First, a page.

Mercer County Plans to Sue State Over Road Project Shutdowns

The bridge over the Stony Brook can't be repaired until the Carter Road bridge project is completed. Work will not begin until spring of 2017.
The bridge over the Stony Brook can’t be repaired until the Carter Road bridge project is completed. Work will not begin until spring of 2017.

Mercer County has served a notice of claim against the State of New Jersey and the New Jersey Department of Transportation because of the continued shutdown of road projects in the county.

Gov. Chris Christie is ordering the immediate shutdown of all ongoing work funded by the New Jersey Transportation Trust Fund Authority on June 30. On July 6, NJDOT Acting Commissioner Richard Hammer issued a companion order requiring that all contractors secure projects and cease active work on projects.

The orders resulted in the stoppage of four projects in Mercer County:

– The replacement of Bridge No. 543.7 on Carter Road in Lawrence
– The replacement of Bridge No. 672.4 on South Broad St. in Hamilton
– The construction of security fence at Trenton-Mercer Airport
– The rehabilitation of two bridges on River Drive in Hopewell

Two other projects are on hold that had not been started yet, the Whitehorse-Mercerville Road (CR 533) signal project in Hamilton and the Princeton-Hightstown Road (CR 571) design inWest Windsor.

The state has also postponed the  reconstruction of two historic bridges on Route 206 in Princeton until next spring because Carter Road is the designated detour route for that work, and thus the other projects can’t be started until that bridge is fixed.

New Jersey law requires filing a notice of a notice of claim before seeking damages from a public entity through litigation.

“Mercer County has taken this initial step because we feel the State has breached its contractual obligations with the county to provide the allocated funding for these projects,” Mercer County Executive Brian Hughes said. “The Governor’s Executive Order has put a tremendous
strain on our residents and businesses by leaving unfinished projects in limbo.”

The County will take a financial hit because of the delays, having ordered materials such as beams and guide rails before the shutdown orders went into effect, Hughes said.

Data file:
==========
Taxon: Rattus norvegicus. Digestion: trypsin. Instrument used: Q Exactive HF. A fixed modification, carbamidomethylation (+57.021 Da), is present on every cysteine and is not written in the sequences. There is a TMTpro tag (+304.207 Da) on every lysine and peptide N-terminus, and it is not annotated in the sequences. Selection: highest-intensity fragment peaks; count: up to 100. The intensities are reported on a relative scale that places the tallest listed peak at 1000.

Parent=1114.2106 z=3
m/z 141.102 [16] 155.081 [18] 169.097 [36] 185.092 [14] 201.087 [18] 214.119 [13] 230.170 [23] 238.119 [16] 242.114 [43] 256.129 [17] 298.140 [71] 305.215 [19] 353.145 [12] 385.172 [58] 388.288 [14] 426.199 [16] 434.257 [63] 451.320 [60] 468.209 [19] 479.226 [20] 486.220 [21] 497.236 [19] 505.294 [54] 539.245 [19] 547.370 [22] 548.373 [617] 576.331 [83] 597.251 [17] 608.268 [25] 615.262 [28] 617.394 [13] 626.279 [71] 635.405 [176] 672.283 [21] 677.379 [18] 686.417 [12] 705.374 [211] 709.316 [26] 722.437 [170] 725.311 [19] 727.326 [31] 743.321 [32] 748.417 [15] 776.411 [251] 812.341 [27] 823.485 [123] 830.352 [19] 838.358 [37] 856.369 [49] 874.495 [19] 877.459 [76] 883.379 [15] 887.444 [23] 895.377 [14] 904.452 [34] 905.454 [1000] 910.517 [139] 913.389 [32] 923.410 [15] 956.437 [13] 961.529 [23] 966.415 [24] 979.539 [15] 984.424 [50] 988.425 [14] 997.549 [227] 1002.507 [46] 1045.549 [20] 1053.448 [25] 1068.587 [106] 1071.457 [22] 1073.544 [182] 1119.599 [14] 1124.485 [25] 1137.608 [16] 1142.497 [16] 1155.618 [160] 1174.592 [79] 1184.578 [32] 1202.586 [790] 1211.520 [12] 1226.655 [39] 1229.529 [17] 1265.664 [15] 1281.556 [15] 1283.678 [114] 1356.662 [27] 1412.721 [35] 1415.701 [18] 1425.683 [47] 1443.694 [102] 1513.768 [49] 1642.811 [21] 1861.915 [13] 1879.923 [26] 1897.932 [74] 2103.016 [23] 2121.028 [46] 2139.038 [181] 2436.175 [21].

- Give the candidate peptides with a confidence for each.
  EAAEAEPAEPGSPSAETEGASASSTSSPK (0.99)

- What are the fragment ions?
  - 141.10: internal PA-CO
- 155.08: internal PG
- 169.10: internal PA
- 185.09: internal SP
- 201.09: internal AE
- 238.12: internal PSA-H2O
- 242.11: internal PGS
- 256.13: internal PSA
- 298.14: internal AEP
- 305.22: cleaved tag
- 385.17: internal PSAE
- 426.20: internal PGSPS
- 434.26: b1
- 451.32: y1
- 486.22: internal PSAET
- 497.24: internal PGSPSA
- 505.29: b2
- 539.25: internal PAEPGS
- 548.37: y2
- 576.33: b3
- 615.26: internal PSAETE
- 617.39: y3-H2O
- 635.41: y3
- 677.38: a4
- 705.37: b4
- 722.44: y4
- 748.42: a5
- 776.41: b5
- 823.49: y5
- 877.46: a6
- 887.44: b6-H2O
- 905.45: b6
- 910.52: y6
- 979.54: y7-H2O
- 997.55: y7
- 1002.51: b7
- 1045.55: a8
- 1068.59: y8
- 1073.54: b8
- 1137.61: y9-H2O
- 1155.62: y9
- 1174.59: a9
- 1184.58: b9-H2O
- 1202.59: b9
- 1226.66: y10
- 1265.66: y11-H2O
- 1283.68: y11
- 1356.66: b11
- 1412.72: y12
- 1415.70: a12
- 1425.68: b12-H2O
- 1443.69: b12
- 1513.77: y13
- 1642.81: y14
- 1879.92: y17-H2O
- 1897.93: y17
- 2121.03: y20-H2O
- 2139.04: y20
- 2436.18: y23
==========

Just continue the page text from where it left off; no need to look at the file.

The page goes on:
“It costs money to stop a project and it costs money to restart a project,” he said, adding that Mercer County appealed to the NJDOT for permission to move forward with the Carter Road  bridge project using state funds, but was unsuccessful.

The Shutdown Orders are expected to result in “demobilization and reassembly costs,” as well as resulting in “unnecessary and unforeseeable delays” in the completion of the
projects, according to the County’s notice of claim, which was sent to Office of the Attorney General, the Department of the Treasury and the NJDOT.

If the county funds the projects instead, county taxpayers “would necessarily be damaged as a result of the failure of the State to fulfill its contractual obligation,” reads the claim.

“The Governor and the Legislature need to find a reasonable way to restore the Transportation Trust Fund as soon as possible,” Hughes said. “Projects have been on hold for more than two months now and people are hurting.”

In Somerset County, the freeholders last week approve funding to repair the Route 518 bridge. The bridge closure has caused major delays in the area and doubled commuting time for many drivers.


    1. This is not a “fools errand” at all. Rather it is the Democrats playing politics – and not surprisingly freeholder candidate Andrew Koontz leading the charge. With the pending Bridgegate trial – in fact Board President Ann Cannon alluded to this at last night’s agenda meeting – the board is intent on using the governor’s unpopularity as their campaign platform.

      If their actions generate more fees for their lawyers and staff – much like the Mercer County Park fiasco – that is a bonus.

  1. Legislators and taxpayers do not want to spend another penny in road tax. I recommend that all road repairs be suspended forever. Motorists can do their best on roads and bridges that have not yet deteriorated. They will probably never want to spend again, so they will just have to do with the ever-diminishing routes that are still passable. Even when it becomes like wartime in Aleppo, I think no one will get it.

Comments are closed.